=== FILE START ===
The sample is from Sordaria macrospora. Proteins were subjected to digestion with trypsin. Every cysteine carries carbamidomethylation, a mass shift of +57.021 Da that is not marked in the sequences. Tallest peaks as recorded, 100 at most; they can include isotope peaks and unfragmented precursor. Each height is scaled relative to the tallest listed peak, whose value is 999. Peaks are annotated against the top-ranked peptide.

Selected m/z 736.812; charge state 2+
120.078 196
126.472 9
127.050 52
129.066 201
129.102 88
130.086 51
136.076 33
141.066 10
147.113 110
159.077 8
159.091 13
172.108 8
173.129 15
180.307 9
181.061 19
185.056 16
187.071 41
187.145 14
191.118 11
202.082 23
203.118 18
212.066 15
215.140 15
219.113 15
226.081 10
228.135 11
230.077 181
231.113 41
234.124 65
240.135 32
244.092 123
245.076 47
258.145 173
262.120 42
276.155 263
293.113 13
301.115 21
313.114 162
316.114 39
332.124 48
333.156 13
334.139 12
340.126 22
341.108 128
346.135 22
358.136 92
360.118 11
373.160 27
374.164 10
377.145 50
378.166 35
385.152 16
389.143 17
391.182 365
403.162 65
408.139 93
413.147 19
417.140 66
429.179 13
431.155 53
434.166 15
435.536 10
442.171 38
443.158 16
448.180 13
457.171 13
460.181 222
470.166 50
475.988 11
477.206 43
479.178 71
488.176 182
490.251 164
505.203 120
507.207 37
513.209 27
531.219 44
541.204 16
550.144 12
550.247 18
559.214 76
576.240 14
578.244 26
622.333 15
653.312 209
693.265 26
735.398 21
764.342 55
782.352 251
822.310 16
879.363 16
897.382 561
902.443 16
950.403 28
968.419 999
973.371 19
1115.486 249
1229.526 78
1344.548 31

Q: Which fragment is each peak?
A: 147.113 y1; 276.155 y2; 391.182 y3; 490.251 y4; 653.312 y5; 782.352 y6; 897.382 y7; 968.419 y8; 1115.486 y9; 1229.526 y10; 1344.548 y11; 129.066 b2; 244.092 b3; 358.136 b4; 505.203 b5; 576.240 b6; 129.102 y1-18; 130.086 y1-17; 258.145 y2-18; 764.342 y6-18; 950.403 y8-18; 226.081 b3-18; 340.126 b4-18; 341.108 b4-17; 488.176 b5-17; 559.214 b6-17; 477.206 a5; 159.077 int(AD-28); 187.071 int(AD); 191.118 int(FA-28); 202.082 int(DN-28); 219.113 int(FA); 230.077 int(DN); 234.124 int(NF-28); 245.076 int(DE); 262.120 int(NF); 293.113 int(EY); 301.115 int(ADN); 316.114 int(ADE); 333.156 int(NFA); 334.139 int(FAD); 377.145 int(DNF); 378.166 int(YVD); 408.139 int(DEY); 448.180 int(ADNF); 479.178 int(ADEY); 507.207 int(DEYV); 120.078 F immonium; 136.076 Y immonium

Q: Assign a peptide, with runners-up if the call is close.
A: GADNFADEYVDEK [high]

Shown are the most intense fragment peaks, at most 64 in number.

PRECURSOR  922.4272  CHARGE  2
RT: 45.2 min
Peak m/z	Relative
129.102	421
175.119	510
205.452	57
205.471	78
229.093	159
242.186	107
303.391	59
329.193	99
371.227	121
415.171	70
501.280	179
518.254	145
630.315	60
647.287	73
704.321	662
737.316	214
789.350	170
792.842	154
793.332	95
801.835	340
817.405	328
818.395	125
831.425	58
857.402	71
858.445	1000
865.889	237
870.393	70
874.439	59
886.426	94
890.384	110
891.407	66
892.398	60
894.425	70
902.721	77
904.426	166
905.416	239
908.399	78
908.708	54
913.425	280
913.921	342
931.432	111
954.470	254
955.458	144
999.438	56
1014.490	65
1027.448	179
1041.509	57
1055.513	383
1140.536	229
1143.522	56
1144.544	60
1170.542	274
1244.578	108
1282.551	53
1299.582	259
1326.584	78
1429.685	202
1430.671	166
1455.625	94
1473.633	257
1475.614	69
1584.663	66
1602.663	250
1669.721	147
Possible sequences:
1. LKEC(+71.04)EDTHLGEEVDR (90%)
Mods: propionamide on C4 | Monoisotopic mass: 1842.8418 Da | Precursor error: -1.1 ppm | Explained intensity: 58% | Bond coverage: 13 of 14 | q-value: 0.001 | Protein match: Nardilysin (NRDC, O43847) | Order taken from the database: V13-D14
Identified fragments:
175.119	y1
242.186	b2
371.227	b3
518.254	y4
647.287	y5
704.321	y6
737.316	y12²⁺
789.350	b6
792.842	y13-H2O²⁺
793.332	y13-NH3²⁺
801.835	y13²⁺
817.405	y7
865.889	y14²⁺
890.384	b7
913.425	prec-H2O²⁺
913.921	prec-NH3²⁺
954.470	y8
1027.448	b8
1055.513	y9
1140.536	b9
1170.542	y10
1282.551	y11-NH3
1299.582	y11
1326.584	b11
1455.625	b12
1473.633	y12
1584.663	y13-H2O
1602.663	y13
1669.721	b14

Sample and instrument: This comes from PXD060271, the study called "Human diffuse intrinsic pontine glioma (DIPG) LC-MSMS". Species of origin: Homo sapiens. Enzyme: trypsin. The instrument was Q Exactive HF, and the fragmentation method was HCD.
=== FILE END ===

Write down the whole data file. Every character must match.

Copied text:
The sample is from Sordaria macrospora. Proteins were subjected to digestion with trypsin. Every cysteine carries carbamidomethylation, a mass shift of +57.021 Da that is not marked in the sequences. Tallest peaks as recorded, 100 at most; they can include isotope peaks and unfragmented precursor. Each height is scaled relative to the tallest listed peak, whose value is 999. Peaks are annotated against the top-ranked peptide.

Selected m/z 736.812; charge state 2+
120.078 196
126.472 9
127.050 52
129.066 201
129.102 88
130.086 51
136.076 33
141.066 10
147.113 110
159.077 8
159.091 13
172.108 8
173.129 15
180.307 9
181.061 19
185.056 16
187.071 41
187.145 14
191.118 11
202.082 23
203.118 18
212.066 15
215.140 15
219.113 15
226.081 10
228.135 11
230.077 181
231.113 41
234.124 65
240.135 32
244.092 123
245.076 47
258.145 173
262.120 42
276.155 263
293.113 13
301.115 21
313.114 162
316.114 39
332.124 48
333.156 13
334.139 12
340.126 22
341.108 128
346.135 22
358.136 92
360.118 11
373.160 27
374.164 10
377.145 50
378.166 35
385.152 16
389.143 17
391.182 365
403.162 65
408.139 93
413.147 19
417.140 66
429.179 13
431.155 53
434.166 15
435.536 10
442.171 38
443.158 16
448.180 13
457.171 13
460.181 222
470.166 50
475.988 11
477.206 43
479.178 71
488.176 182
490.251 164
505.203 120
507.207 37
513.209 27
531.219 44
541.204 16
550.144 12
550.247 18
559.214 76
576.240 14
578.244 26
622.333 15
653.312 209
693.265 26
735.398 21
764.342 55
782.352 251
822.310 16
879.363 16
897.382 561
902.443 16
950.403 28
968.419 999
973.371 19
1115.486 249
1229.526 78
1344.548 31

Q: Which fragment is each peak?
A: 147.113 y1; 276.155 y2; 391.182 y3; 490.251 y4; 653.312 y5; 782.352 y6; 897.382 y7; 968.419 y8; 1115.486 y9; 1229.526 y10; 1344.548 y11; 129.066 b2; 244.092 b3; 358.136 b4; 505.203 b5; 576.240 b6; 129.102 y1-18; 130.086 y1-17; 258.145 y2-18; 764.342 y6-18; 950.403 y8-18; 226.081 b3-18; 340.126 b4-18; 341.108 b4-17; 488.176 b5-17; 559.214 b6-17; 477.206 a5; 159.077 int(AD-28); 187.071 int(AD); 191.118 int(FA-28); 202.082 int(DN-28); 219.113 int(FA); 230.077 int(DN); 234.124 int(NF-28); 245.076 int(DE); 262.120 int(NF); 293.113 int(EY); 301.115 int(ADN); 316.114 int(ADE); 333.156 int(NFA); 334.139 int(FAD); 377.145 int(DNF); 378.166 int(YVD); 408.139 int(DEY); 448.180 int(ADNF); 479.178 int(ADEY); 507.207 int(DEYV); 120.078 F immonium; 136.076 Y immonium

Q: Assign a peptide, with runners-up if the call is close.
A: GADNFADEYVDEK [high]

Shown are the most intense fragment peaks, at most 64 in number.

PRECURSOR  922.4272  CHARGE  2
RT: 45.2 min
Peak m/z	Relative
129.102	421
175.119	510
205.452	57
205.471	78
229.093	159
242.186	107
303.391	59
329.193	99
371.227	121
415.171	70
501.280	179
518.254	145
630.315	60
647.287	73
704.321	662
737.316	214
789.350	170
792.842	154
793.332	95
801.835	340
817.405	328
818.395	125
831.425	58
857.402	71
858.445	1000
865.889	237
870.393	70
874.439	59
886.426	94
890.384	110
891.407	66
892.398	60
894.425	70
902.721	77
904.426	166
905.416	239
908.399	78
908.708	54
913.425	280
913.921	342
931.432	111
954.470	254
955.458	144
999.438	56
1014.490	65
1027.448	179
1041.509	57
1055.513	383
1140.536	229
1143.522	56
1144.544	60
1170.542	274
1244.578	108
1282.551	53
1299.582	259
1326.584	78
1429.685	202
1430.671	166
1455.625	94
1473.633	257
1475.614	69
1584.663	66
1602.663	250
1669.721	147
Possible sequences:
1. LKEC(+71.04)EDTHLGEEVDR (90%)
Mods: propionamide on C4 | Monoisotopic mass: 1842.8418 Da | Precursor error: -1.1 ppm | Explained intensity: 58% | Bond coverage: 13 of 14 | q-value: 0.001 | Protein match: Nardilysin (NRDC, O43847) | Order taken from the database: V13-D14
Identified fragments:
175.119	y1
242.186	b2
371.227	b3
518.254	y4
647.287	y5
704.321	y6
737.316	y12²⁺
789.350	b6
792.842	y13-H2O²⁺
793.332	y13-NH3²⁺
801.835	y13²⁺
817.405	y7
865.889	y14²⁺
890.384	b7
913.425	prec-H2O²⁺
913.921	prec-NH3²⁺
954.470	y8
1027.448	b8
1055.513	y9
1140.536	b9
1170.542	y10
1282.551	y11-NH3
1299.582	y11
1326.584	b11
1455.625	b12
1473.633	y12
1584.663	y13-H2O
1602.663	y13
1669.721	b14

Sample and instrument: This comes from PXD060271, the study called "Human diffuse intrinsic pontine glioma (DIPG) LC-MSMS". Species of origin: Homo sapiens. Enzyme: trypsin. The instrument was Q Exactive HF, and the fragmentation method was HCD.